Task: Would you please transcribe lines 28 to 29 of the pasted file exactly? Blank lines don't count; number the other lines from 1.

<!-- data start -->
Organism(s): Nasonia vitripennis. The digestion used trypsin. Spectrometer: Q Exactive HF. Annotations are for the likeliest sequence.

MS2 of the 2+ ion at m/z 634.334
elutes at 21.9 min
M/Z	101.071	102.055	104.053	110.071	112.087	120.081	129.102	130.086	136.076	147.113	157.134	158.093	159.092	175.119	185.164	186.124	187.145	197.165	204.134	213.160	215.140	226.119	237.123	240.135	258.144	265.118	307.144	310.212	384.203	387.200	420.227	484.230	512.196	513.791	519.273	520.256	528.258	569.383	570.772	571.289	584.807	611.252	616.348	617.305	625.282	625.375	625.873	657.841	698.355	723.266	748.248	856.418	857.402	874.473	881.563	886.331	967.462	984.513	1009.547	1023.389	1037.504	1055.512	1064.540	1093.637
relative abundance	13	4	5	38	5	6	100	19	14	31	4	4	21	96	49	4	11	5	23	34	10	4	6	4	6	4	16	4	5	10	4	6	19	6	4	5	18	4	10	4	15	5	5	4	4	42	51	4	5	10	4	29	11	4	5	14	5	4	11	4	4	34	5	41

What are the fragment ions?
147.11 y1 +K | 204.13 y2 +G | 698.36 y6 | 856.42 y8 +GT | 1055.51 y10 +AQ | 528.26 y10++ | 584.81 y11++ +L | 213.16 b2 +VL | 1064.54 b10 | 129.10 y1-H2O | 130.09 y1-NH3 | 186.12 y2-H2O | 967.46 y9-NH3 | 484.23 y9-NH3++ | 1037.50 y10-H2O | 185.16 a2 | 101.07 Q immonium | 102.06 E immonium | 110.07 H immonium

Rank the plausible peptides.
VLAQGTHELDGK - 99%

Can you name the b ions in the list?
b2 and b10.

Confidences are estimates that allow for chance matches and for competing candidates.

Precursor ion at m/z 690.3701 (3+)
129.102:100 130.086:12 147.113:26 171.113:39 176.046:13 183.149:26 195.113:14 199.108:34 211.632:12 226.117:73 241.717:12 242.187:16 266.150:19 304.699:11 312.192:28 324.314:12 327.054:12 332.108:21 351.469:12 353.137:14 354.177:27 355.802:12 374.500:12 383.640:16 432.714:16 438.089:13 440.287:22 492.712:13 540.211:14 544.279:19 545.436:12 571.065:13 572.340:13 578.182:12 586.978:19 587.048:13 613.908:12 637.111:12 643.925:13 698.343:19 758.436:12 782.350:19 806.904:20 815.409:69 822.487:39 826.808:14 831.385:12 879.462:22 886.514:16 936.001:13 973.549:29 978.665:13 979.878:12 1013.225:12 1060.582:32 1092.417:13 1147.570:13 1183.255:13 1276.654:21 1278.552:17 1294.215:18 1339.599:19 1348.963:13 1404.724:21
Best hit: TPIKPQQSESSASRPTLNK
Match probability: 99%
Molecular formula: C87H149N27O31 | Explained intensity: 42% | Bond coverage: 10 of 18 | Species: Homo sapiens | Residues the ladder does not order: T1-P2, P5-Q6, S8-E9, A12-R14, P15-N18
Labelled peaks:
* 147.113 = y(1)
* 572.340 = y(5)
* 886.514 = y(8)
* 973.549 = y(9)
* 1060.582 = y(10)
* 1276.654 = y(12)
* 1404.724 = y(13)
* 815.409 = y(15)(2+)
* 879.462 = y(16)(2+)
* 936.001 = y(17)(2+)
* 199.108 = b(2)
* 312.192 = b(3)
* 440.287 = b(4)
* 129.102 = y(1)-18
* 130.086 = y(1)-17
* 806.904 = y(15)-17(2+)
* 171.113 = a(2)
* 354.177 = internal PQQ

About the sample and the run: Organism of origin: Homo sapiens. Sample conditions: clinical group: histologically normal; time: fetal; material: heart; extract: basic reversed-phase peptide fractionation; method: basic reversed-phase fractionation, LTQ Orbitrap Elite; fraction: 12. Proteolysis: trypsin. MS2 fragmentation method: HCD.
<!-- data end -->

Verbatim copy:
* 936.001 = y(17)(2+)
* 199.108 = b(2)